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What Does LEED Platinum Look Like Inside?

What Does LEED Platinum Look Like Inside?

​Quality, Consequences and the Construction Industrial Complex (part 48) – All IMHO:

This is the sustainability version of “Where’s Waldo”. How many sustainability features can you identify in the photo above? 

This is not as easy as it sounds and it shouldn’t be, as this photo is from a LEED Platinum project I worked on and LEED Platinum, should be difficult. Whatever we all think about LEED, great design that is inclusive of sustainability considerations is always good IMHO. Also what we will identify in this photo are also very good for the health and wellbeing of the occupants. Who can hate that? 

I use this photo, in before and after shots, in my sustainability presentations to prompt thinking about sustainability measures that “hide in plain sight”. In my experience it is the sustainability measures that are less glamorous and lowest cost that have the most impact. Generally when we look for building sustainability features we look for the “sexy” visual affirmations such as PV arrays, green roofs and wind turbines. However it is the embedded sustainability measures and technology that make the most impact but please the “Green Taliban” the least, that have the most benefit IMHO.

I see eleven sustainability measures with one of them having the best long term effect for zero cost. 

  1. LED lighting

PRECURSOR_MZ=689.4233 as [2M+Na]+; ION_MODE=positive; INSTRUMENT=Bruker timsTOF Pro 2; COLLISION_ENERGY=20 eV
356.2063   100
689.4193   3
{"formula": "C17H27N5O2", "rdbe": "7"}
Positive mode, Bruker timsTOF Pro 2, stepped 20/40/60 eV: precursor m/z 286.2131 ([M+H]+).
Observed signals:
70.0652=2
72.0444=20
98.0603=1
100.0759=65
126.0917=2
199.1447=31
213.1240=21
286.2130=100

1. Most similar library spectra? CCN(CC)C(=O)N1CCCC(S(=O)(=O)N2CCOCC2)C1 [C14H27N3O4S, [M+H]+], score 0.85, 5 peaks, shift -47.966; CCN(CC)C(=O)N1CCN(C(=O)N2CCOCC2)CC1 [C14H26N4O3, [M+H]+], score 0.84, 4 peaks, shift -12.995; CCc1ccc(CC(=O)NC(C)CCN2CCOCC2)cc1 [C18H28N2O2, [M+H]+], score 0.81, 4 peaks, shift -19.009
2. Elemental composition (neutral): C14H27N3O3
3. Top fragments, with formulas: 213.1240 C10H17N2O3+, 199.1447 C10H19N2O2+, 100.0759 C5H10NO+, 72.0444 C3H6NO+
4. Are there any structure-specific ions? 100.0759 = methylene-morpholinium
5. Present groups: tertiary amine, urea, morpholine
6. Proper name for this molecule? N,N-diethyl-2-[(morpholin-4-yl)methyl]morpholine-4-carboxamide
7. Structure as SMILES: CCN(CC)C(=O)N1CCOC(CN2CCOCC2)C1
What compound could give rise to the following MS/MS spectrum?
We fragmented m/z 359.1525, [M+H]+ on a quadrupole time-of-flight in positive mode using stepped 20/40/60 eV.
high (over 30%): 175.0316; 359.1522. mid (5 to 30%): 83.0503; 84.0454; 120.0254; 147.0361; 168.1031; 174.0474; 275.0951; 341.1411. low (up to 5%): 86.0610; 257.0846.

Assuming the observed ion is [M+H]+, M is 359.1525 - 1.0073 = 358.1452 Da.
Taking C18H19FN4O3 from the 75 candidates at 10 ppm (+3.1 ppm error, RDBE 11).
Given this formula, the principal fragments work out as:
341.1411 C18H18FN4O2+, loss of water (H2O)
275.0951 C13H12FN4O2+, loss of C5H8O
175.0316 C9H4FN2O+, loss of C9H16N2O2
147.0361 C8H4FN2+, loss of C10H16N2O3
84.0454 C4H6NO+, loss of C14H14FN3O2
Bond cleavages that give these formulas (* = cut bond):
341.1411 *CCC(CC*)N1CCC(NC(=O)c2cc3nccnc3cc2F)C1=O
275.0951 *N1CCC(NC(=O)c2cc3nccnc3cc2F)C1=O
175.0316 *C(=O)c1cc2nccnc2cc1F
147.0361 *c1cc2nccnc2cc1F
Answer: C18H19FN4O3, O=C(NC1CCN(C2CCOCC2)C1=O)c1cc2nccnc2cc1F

2. Lighting day light and occupancy sensor
  3. Bamboo wood furniture
  4. Triple glazing (hard to see I know)
  5. Operable windows (hard to see I know) 
  6. Exterior sun screen (hard to see I know) 
  7. Interior sun blinds
  8. Daylight and views (Well being more than anything but still reduces lighting load)
  9. DOSA displacement ventilation
  10. Room thermostat control (for radiant heating and cooling)
  11. Wall and ceiling with no sealant or paint applied

The features above produce a low energy footprint, lower long term running costs and improved occupant comfort. However, the largest impact for the lowest cost has to be the wall or ceiling that is not painted or covered in chemical sealant. Sometimes the biggest and most benefical impact can come from informed decisions of omission. 

From the measures above, the top three that effect health and wellbeing the most by reducing VOC’s and improving indoor air quality are;

  1. Wall and ceiling with no sealant or paint applied – low to zero VOC’s
  2. Bamboo wood furniture – low to zero VOC’s
  3. DOSA displacement ventilation  

I acknowledge that not all projects can incorporate the features above but I hope some consideration can be given to them during the design process. 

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